I enjoyed learning the derivation of a few other coaching-inspired words as well - the "fore-gone" was the carriage that you sent on a day ahead with your servants, linen and silver, so that when you arrived, everything was prepared (or concluded!) The phrase "cheerio" originally comes from calling for a sedan chair - chair ho!

My favourite anecdote from the Victorian period was that the footboards on ladies' carriages were enormous because it was thought indelicate that a lady should have to sit looking at the horse's posterior! During this time a combined whip and parasol was developed which looked extremely complicated to use. I also liked the pictures of little "baby carriages" used by the British in India in the nineteenth century. These were developed to enable the infant to "take the air." They were drawn by a ram or a heifer and were led by a groom with the nanny walking alongside!

All in all this was a fascinating gallop through hundreds of years of coaching history and was a talk packed full of useful snippets of information that I'm sure will appear in some of my future books!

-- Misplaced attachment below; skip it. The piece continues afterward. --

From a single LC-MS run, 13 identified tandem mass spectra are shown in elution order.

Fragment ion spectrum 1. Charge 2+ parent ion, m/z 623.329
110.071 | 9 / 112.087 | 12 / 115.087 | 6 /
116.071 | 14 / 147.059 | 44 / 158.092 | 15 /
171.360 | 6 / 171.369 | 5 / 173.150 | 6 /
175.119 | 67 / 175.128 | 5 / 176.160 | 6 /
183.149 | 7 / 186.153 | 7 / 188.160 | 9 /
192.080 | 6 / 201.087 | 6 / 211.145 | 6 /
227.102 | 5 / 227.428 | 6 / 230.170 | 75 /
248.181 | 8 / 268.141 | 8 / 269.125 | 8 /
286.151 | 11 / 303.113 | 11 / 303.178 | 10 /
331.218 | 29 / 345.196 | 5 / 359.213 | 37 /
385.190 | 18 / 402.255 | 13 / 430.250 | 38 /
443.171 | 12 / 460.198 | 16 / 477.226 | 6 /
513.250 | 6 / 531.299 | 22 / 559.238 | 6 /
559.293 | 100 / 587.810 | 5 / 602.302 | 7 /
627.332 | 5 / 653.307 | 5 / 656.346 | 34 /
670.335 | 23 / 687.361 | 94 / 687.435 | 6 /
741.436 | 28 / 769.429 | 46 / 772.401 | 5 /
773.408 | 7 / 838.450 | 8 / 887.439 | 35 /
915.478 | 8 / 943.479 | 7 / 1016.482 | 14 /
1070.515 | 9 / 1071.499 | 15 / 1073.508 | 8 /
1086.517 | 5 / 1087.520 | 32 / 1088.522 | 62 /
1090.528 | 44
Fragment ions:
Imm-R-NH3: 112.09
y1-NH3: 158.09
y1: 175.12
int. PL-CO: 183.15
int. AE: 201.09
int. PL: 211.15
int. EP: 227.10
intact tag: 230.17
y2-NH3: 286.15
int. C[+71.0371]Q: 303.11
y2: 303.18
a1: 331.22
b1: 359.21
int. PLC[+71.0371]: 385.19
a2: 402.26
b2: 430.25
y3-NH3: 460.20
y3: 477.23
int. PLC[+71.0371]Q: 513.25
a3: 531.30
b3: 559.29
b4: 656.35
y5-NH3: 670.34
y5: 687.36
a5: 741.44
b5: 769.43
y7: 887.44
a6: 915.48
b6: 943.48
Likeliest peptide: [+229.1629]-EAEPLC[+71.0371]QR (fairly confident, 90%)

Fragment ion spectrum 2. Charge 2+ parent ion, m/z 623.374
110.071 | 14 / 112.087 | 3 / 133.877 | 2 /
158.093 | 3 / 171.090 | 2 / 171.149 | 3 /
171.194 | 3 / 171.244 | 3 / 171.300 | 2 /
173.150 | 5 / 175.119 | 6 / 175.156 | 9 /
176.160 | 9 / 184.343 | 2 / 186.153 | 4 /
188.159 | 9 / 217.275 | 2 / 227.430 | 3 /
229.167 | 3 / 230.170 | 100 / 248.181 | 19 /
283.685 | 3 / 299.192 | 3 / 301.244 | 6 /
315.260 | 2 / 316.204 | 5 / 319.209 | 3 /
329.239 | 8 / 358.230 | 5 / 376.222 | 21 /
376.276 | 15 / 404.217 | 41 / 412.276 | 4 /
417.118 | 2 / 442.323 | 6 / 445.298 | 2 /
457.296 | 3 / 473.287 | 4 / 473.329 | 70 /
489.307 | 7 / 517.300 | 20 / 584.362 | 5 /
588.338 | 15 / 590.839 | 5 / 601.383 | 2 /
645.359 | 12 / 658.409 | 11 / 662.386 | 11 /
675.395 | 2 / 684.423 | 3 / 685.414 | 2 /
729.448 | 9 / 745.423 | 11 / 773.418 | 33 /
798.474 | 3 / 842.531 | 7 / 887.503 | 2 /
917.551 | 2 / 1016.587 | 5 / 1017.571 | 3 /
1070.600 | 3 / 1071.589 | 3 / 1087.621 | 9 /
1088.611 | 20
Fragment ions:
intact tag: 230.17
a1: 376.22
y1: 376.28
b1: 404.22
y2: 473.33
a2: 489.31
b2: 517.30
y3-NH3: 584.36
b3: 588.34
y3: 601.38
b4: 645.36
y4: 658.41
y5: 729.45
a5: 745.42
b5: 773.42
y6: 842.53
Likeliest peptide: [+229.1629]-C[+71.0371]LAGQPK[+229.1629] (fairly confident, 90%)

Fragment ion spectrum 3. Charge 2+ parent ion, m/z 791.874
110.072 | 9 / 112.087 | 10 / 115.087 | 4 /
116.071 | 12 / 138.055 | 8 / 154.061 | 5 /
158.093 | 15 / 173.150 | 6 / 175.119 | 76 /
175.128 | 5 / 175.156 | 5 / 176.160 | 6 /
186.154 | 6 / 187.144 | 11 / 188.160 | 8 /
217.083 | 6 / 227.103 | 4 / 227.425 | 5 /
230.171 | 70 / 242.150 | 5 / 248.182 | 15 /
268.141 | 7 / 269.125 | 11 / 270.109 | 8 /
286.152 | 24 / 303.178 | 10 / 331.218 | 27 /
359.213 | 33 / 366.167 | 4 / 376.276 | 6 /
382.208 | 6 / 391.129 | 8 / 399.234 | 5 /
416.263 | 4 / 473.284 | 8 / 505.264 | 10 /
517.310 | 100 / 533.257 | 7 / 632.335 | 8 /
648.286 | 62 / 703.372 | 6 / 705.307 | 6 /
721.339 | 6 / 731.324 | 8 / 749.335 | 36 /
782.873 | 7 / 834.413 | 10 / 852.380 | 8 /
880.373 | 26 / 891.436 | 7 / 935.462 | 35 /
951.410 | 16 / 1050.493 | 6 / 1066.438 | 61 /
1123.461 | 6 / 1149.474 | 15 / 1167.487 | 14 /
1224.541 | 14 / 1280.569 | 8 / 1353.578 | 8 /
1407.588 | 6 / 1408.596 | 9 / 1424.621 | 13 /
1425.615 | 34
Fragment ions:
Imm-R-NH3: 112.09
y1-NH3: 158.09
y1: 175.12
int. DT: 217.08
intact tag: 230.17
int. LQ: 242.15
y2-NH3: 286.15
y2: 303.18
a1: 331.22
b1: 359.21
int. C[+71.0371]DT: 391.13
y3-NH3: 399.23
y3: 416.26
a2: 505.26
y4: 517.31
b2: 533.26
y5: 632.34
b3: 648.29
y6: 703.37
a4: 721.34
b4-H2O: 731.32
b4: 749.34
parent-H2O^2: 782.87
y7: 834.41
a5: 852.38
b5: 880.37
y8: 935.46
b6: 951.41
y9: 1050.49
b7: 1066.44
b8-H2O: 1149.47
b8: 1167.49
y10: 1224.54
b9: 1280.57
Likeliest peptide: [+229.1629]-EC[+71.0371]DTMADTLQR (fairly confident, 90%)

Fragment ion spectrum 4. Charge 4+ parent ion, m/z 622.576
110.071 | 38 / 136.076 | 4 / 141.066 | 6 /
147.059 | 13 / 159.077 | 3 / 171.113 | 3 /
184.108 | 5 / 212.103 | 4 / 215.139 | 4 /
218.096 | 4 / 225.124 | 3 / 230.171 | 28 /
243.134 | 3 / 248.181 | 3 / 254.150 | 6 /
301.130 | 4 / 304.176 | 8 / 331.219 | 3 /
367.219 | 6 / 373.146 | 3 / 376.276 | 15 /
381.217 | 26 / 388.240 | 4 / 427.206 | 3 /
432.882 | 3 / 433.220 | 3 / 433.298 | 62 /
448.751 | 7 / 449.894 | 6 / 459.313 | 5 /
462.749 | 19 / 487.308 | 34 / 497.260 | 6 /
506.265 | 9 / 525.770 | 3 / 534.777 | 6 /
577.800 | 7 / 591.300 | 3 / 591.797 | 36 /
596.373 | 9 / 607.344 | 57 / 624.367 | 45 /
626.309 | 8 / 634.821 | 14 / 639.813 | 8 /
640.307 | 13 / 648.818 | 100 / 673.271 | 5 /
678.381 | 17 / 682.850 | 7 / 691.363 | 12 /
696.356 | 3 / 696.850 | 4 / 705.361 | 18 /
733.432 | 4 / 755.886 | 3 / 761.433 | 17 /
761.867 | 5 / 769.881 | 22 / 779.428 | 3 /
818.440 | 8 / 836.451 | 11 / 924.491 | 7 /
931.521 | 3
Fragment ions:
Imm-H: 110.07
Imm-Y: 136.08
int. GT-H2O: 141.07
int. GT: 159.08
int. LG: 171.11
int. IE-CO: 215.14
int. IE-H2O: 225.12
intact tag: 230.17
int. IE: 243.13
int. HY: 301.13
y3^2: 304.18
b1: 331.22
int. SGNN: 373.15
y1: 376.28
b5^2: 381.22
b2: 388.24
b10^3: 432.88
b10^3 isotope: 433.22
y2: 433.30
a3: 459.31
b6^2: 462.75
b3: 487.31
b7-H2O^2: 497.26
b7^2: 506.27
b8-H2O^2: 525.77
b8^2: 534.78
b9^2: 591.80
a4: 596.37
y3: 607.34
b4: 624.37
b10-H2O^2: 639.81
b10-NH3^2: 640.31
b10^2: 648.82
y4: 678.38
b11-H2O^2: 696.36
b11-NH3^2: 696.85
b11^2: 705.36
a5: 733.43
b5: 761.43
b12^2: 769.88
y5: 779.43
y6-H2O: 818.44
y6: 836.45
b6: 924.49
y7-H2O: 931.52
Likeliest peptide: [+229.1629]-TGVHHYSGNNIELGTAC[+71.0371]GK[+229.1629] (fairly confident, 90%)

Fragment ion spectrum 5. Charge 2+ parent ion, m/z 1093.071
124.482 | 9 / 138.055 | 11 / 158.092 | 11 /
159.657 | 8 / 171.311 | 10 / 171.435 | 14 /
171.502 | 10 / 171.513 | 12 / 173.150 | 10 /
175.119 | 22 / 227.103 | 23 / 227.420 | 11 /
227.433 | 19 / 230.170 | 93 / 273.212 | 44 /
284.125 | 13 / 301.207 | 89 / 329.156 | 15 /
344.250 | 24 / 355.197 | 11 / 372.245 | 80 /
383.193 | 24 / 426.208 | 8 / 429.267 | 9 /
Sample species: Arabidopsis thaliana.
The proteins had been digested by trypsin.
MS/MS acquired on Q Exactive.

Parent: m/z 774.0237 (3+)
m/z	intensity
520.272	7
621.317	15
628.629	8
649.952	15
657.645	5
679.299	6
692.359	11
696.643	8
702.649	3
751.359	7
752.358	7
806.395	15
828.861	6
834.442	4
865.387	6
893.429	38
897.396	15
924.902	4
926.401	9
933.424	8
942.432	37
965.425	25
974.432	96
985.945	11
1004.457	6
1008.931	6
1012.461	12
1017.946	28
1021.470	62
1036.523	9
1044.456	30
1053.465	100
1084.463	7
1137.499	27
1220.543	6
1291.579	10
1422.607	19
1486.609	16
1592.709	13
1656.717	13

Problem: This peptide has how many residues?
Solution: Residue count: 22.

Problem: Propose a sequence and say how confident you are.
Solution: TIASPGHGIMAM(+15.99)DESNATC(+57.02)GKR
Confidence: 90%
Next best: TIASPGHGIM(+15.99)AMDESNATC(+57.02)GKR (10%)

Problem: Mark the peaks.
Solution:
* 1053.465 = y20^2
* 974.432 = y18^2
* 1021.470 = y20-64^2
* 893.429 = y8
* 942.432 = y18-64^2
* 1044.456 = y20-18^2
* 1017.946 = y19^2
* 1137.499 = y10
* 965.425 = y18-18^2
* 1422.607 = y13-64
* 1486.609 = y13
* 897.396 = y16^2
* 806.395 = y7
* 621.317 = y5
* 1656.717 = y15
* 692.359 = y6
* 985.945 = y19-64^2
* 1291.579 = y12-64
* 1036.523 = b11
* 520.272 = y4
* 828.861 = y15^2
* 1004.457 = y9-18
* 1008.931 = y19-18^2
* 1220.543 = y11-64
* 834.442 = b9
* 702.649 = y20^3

Sunday, September 13, 2009

Broadsheet Broadside!

Yawn! That's the sound of the Sad Puppy waking up from a few month's happy snoozing in the sun to discover that as at least six months have passed it must be time for the UK broadsheets to have another go at romantic fiction. A few months ago The Guardian newspaper made a slight tactical error when they asked Julie Bindell to comment on Mills & Boon romances and it became clear in the course of her remarks that she hadn't read one for thirty years. So this time the Guardian had a Cunning Plan - get Tanya Gold to claim that she was a M&B junkie and that way the paper wouldn't be caught short fielding someone who hadn't picked up a romance book in decades.

Why should we doubt Tanya's romance-reading credentials? Only because there were some odd discrepancies in the article. Oh, and also because most romance readers are very proud to support the genre whereas it seemed to make Tanya feel quite nauseous. It also seemed that every M&B book Tanya had recently read contained the hero saying the phrase: "You stupid little fool!" I don't for a moment believe that this is representative of the current crop of Presents/Modern Romance. (And as an aside, why do these articles almost always concentrate on the Modern Romance imprint? Do the writers do so little research that they don't realise the wealth of different lines? And why do they equate romance only with Mills & Boon books?)

The article provided the revelation that it wasn't easy to write "a Mills & Boon book" - again this catch all description was used as though they were all interchangeable and identical. It's not easy to write any book so why should it be easy to write one for Mills & Boon? Only prejudice and value judgements suggest that it would be. Science fiction isn't easy to write, crime fiction isn't easy to write, short stories aren't easy to write. Writing for Mills & Boon isn't easy.